Cooking was the mainstay of women in the kitchen. Language was shaped in the kitchen by talking to the baby who would answer with smiles or laughter.
From the day the child came into the world, they would be talked to.
Miriam Makeba’s song, the click song (BaxabaneOxamu) came from how children were taught how to do the Nguni clicks, the xa, qa, ca.
This is how one mastered the clicks and this started when you were young — in the kitchen. The click lesson went like this —(Baxabaneoxamubexabenengexoxo . . . ).Those who were taught Nguni (Ndebele) when they were growing up like me will know how important mastering the clicks is. Women were teachers and language specialists. Today they still continue to shape children’s language as we are still a matriarchal society socially and patriarchal politically.
Women, however, do not have the time that they had with children like they did in pasichigare/endulo as the shaping of our children’s language has been taken over by the maids, television, teachers e.t.c. Women also passed family history to young people and this gave them a sense of pride and belonging.
Family history translated to community history and community history to national history and women were the guardians of these records.
They documented family history and passed it on. This made them politicians, archivists, and librarians, among other things. This is what one today would call documentaries (film/television or radio), they were documentarists.
Stories of a dramatic nature were told in the kitchen depending on different age groups. This was a way of shaping children in order for them to be rounded people. The stories were to warn, entertain and educate. When women were telling stories, they would include music and dance to illustrate a point. They would create visuals and sound in someone’s head through storytelling, which today has been replaced by a crew (film crew) to fulfil what a single woman did in the kitchen.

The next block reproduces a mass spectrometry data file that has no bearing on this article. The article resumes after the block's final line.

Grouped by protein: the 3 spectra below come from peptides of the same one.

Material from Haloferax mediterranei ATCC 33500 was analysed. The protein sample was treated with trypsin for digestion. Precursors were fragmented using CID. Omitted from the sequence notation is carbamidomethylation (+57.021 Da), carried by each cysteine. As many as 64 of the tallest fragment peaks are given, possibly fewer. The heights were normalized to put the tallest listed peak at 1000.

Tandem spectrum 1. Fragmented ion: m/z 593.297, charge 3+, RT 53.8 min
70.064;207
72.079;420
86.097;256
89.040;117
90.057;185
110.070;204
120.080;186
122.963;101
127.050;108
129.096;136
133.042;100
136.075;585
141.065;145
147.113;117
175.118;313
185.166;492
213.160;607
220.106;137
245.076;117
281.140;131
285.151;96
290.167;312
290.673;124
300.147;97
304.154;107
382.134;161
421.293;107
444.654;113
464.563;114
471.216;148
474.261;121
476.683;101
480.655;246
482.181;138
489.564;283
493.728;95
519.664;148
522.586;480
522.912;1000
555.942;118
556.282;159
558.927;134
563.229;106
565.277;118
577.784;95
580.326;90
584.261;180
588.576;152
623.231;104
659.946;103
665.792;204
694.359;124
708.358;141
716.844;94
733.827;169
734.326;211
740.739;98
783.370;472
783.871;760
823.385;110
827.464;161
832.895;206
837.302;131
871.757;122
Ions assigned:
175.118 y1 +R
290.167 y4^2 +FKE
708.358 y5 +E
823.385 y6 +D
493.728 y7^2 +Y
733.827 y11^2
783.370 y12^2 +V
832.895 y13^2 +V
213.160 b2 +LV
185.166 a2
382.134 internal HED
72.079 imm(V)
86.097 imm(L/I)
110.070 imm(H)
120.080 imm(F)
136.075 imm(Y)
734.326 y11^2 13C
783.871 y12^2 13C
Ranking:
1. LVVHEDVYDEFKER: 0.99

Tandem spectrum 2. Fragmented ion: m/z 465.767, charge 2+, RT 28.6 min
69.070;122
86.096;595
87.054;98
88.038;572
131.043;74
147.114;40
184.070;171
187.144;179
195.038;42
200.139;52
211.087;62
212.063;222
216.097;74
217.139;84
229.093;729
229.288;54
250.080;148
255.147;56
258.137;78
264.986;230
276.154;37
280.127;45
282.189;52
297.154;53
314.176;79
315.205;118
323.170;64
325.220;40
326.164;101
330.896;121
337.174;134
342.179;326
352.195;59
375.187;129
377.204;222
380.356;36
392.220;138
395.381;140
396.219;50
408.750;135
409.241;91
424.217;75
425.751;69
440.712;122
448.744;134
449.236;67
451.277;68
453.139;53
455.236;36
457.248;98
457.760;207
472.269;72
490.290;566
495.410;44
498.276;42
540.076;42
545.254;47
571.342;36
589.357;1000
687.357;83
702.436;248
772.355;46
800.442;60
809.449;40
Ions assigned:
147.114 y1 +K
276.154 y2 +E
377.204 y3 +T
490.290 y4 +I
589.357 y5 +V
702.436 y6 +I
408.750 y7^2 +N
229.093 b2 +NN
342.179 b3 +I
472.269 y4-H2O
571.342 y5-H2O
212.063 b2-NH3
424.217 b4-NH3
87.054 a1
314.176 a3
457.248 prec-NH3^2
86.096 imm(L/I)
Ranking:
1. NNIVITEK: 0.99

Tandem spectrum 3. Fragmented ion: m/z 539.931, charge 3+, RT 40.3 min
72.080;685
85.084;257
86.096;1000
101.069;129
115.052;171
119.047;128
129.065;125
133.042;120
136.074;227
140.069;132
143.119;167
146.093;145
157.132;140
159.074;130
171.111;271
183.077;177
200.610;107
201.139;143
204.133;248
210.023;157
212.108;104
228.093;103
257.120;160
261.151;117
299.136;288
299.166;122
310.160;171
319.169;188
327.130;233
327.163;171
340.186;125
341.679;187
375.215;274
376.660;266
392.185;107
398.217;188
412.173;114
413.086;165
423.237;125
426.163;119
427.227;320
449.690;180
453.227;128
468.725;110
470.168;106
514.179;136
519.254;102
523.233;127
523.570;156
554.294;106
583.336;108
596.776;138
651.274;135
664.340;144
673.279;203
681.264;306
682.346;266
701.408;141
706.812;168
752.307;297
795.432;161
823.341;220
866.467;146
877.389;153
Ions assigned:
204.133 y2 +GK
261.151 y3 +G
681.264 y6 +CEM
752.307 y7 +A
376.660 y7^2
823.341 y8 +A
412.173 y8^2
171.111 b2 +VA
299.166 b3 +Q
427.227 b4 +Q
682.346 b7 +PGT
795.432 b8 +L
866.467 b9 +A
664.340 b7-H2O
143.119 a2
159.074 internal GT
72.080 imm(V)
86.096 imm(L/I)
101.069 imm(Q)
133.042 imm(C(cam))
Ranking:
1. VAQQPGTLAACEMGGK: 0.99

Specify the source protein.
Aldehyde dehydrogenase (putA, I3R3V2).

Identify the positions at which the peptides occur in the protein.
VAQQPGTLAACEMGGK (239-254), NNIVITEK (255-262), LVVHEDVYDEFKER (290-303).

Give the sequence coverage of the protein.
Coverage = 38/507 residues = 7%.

These are today’s producers (television/film/radio), writers, actors, directors e.t.c. Today this could also be your comic books, children’s books, novels.
Music was also used to teach and it made the subject look easier, for instance counting was taught in the kitchen through music; Song – Motsiro
Gumirawa (Gumi rakwana) (10)
This made learning enjoyable. A friend’s daughter told me that, “Auntie for me to understand what the teacher would be saying I have to turn the teacher into a musician otherwise if I don’t do that it would be boring.”
Cooking was the stronghold of women in the kitchen. It is the women who would decide what the family would eat and what time to eat. This made them very powerful. If they wanted to cook food which would make the man sleep all night long they would. If they wanted the man to work all night they would, depending on what they wanted. They would make it happen through food. They had recipes for the young to the oldest person in the village.
Because of cooking, there were fully in charge of the home.